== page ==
Shared Flashcard Set


Strategic Writing 2
radio, law, client pitches, public relations, experiential marketing, digital, job hunt, Art & Copy
Undergraduate 4

Additional Journalism Flashcards




why radio is a good medium
(ch 9)
- radio is everywhere
- you can take a small budget and do big things with it
- radio is a visual medium, in which the audience members see whatever the writer makes them see
- radio is the "theater of the mind"
Guidelines for Writing Effective Radio Spots
(ch 9)
1. Write for the ear, not the eye.
- Some copy that works in print sounds dreadful when read aloud.
- As you write your commercial, think of the voice or voices that will work best for your message.
- End with something memorable to drive home your point.
2. Keep it simple.
- Radio is great for building brand awareness, but not great for a long list of benefits or making complex arguments.
- ex. Ikea
3. Grab the listener's attention in the first few seconds. Keep in mind that radio is often playing in the background as people are doing a myriad of things including homework, exercising, and driving.
- Try asking an intriguing question. Consider using an attention-grabbing sound effect that sets the stage. You may even consider whispering.
4. Use sound effects to paint scenery in your listeners' minds.
- Sounds effects (SFX) should further the message, not be the ends in themselves.
- ex. The Minnesota Zoo, cars, cheetah
- Don't use unexpected sounds just for the sake of doing something different.
- SFX must be relevant to your message and presented in a way that doesn't confuse your audience.
5. Identify your sound effects.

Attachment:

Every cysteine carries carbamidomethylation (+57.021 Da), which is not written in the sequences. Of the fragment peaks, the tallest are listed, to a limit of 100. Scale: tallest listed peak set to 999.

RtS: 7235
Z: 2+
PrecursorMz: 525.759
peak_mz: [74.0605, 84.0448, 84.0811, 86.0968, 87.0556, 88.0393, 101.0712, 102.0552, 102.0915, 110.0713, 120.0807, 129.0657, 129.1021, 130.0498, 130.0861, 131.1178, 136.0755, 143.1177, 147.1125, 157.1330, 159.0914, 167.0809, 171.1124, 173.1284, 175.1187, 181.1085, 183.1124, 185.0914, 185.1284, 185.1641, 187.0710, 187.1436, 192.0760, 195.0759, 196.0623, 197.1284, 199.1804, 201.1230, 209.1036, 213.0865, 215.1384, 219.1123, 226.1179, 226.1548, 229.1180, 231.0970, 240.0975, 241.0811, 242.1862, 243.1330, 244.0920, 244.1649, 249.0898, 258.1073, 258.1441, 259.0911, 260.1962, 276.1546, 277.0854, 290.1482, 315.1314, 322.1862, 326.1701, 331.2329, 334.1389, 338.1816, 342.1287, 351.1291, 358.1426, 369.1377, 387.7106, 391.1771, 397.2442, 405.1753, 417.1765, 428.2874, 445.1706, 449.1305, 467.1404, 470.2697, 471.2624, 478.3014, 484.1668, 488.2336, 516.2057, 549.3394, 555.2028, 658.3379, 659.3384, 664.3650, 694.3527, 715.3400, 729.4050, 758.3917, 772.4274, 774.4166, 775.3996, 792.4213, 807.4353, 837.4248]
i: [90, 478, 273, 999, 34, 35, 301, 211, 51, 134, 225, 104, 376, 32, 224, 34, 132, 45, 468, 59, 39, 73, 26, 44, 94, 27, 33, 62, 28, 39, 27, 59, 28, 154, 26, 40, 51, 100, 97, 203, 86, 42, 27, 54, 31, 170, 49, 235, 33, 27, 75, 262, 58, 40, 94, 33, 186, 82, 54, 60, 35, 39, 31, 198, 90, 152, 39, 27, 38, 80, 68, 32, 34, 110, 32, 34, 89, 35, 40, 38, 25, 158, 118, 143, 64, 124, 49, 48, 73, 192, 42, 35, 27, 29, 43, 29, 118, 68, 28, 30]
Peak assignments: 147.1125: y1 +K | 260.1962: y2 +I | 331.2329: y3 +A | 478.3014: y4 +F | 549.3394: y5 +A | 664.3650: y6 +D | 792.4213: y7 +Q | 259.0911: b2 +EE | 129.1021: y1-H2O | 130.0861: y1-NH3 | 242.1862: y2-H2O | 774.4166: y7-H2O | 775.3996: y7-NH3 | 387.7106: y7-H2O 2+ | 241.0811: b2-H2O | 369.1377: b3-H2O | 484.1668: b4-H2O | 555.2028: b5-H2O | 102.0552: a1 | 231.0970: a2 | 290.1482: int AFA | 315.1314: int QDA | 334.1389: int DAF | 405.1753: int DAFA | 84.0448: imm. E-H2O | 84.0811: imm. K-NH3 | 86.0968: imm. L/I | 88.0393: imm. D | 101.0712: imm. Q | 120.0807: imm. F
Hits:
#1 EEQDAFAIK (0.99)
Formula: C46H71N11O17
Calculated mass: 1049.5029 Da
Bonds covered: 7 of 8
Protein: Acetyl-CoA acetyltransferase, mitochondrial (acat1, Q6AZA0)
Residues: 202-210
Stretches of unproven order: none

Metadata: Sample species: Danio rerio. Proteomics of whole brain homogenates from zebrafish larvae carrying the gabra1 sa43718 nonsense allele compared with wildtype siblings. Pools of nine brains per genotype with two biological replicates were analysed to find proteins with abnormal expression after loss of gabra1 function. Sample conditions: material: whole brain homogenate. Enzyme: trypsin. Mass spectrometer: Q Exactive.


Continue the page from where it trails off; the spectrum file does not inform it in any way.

- If you don't, you may confuse listeners.
- ex. s-s-s-s-s-s
- Let the context of the spot remind listeners of what they're hearing or even have someone voice an explanation.
6. Avoid annoying sound effects.
- ex. a loud siren
- you want to keep the audience listening to you, not searching for another station.
7. Use music as a sound effect.
- be certain that the music you select adds to your message. never plug music in for its own sake.
- obtaining commercial rights to copyrighted music and music performances can be extremely costly, and such rights usually have to be renewed annually.
8. Consider using no sound effects.
- A distinctive voice, and a powerful message delivered straightforwardly, can be extremely powerful.
9. Describe the voice or voices that can best command the attention of your audience.
- helps in hiring right talent
- ex. gushy Southern Belle, thickheaded caveman
10. Tailor your commercial to time, place, and a specific audience.
- ex. breakfast ads at 8 a.m., car pool ads at/before rush hour
11. Repeat the name of your client.
- say client's name at least 3 times.
- capture the imagination of your audience
12. Avoid numbers.
- 1-800-HELP-NOW ok, but not 1-800-426-4596
- on the corner of Main and Green Streets ok, but not 17349 Main Street
- exception: ex. MADD PSA
13. Be aware of time considerations.
- 2 words per second
- do it yourself and time it
14. Make your copy easy to read.
- spell phonetically
15. Present your commercial idea to the client on a CD or with real people if possible.
16. Love the medium.
- radio is a true text of a copywriter; it's your writing that will make or break a radio spot.
Approaches to Radio Commercials
(ch 9)
1. One Voice.
- make the voice interesting and relevant
2. Dialog.
- it's likely that the dialog you create for products like toilet paper or canned vegetables will sound stilted and phony.
- expert & naif
3. Multivoice.
4. Dramatization.
- uses structure of a play- beginning, conflict and resolution - to tell a story
5. Sound Device.
- shorter showers
6. Vignette.
- ex. Comedy Club : Number
7. Interviews.
-wo/man on street style
8. Jingles.
- oscar mayer
when and why advertisers and advertising agencies get into legal "hot water"